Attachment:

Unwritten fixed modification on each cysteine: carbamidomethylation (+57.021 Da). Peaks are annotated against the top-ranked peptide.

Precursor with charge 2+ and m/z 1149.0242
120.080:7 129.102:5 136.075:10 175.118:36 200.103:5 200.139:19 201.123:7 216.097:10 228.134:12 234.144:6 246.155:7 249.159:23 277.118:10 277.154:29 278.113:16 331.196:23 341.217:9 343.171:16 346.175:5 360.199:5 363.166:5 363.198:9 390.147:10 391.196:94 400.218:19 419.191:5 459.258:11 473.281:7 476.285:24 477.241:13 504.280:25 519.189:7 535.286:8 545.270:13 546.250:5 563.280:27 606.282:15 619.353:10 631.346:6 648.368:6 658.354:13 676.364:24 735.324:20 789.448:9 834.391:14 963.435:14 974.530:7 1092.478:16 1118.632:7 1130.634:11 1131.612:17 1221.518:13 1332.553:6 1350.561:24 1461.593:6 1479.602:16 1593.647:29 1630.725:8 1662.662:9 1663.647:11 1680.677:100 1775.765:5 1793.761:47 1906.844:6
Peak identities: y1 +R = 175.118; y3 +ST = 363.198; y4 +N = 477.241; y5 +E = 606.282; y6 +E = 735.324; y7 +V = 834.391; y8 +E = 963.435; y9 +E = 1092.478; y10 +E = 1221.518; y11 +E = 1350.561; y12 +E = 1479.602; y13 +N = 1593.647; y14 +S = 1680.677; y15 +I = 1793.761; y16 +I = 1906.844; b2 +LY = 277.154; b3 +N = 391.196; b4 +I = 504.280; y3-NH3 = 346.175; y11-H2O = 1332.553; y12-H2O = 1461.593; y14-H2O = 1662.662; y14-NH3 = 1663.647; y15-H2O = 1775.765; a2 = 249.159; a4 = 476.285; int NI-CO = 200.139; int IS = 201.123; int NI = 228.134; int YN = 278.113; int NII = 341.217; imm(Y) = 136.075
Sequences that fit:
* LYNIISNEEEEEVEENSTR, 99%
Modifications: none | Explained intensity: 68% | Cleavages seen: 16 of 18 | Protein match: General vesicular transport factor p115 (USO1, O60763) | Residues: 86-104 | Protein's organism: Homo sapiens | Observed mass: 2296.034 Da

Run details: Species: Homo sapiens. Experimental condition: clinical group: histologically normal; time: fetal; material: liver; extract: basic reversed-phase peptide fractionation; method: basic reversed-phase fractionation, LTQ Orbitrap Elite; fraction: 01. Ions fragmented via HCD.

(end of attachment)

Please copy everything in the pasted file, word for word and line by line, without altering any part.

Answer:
Unwritten fixed modification on each cysteine: carbamidomethylation (+57.021 Da). Peaks are annotated against the top-ranked peptide.

Precursor with charge 2+ and m/z 1149.0242
120.080:7 129.102:5 136.075:10 175.118:36 200.103:5 200.139:19 201.123:7 216.097:10 228.134:12 234.144:6 246.155:7 249.159:23 277.118:10 277.154:29 278.113:16 331.196:23 341.217:9 343.171:16 346.175:5 360.199:5 363.166:5 363.198:9 390.147:10 391.196:94 400.218:19 419.191:5 459.258:11 473.281:7 476.285:24 477.241:13 504.280:25 519.189:7 535.286:8 545.270:13 546.250:5 563.280:27 606.282:15 619.353:10 631.346:6 648.368:6 658.354:13 676.364:24 735.324:20 789.448:9 834.391:14 963.435:14 974.530:7 1092.478:16 1118.632:7 1130.634:11 1131.612:17 1221.518:13 1332.553:6 1350.561:24 1461.593:6 1479.602:16 1593.647:29 1630.725:8 1662.662:9 1663.647:11 1680.677:100 1775.765:5 1793.761:47 1906.844:6
Peak identities: y1 +R = 175.118; y3 +ST = 363.198; y4 +N = 477.241; y5 +E = 606.282; y6 +E = 735.324; y7 +V = 834.391; y8 +E = 963.435; y9 +E = 1092.478; y10 +E = 1221.518; y11 +E = 1350.561; y12 +E = 1479.602; y13 +N = 1593.647; y14 +S = 1680.677; y15 +I = 1793.761; y16 +I = 1906.844; b2 +LY = 277.154; b3 +N = 391.196; b4 +I = 504.280; y3-NH3 = 346.175; y11-H2O = 1332.553; y12-H2O = 1461.593; y14-H2O = 1662.662; y14-NH3 = 1663.647; y15-H2O = 1775.765; a2 = 249.159; a4 = 476.285; int NI-CO = 200.139; int IS = 201.123; int NI = 228.134; int YN = 278.113; int NII = 341.217; imm(Y) = 136.075
Sequences that fit:
* LYNIISNEEEEEVEENSTR, 99%
Modifications: none | Explained intensity: 68% | Cleavages seen: 16 of 18 | Protein match: General vesicular transport factor p115 (USO1, O60763) | Residues: 86-104 | Protein's organism: Homo sapiens | Observed mass: 2296.034 Da

Run details: Species: Homo sapiens. Experimental condition: clinical group: histologically normal; time: fetal; material: liver; extract: basic reversed-phase peptide fractionation; method: basic reversed-phase fractionation, LTQ Orbitrap Elite; fraction: 01. Ions fragmented via HCD.